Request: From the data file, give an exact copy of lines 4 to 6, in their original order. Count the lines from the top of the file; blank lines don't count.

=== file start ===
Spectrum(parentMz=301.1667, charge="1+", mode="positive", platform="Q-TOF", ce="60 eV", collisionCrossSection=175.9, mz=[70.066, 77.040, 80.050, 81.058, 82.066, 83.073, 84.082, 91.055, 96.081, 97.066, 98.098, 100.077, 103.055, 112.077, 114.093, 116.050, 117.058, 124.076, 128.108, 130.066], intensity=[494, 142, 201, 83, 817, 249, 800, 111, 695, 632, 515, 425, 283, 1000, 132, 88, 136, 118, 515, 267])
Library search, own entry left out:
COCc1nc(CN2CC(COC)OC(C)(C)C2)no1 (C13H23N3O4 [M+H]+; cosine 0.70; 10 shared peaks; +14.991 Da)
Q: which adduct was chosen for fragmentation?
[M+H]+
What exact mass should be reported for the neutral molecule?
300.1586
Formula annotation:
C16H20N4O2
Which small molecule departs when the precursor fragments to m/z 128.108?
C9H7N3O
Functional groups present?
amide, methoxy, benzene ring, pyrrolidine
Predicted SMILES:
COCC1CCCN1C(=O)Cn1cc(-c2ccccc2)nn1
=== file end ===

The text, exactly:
Q: which adduct was chosen for fragmentation?
[M+H]+
What exact mass should be reported for the neutral molecule?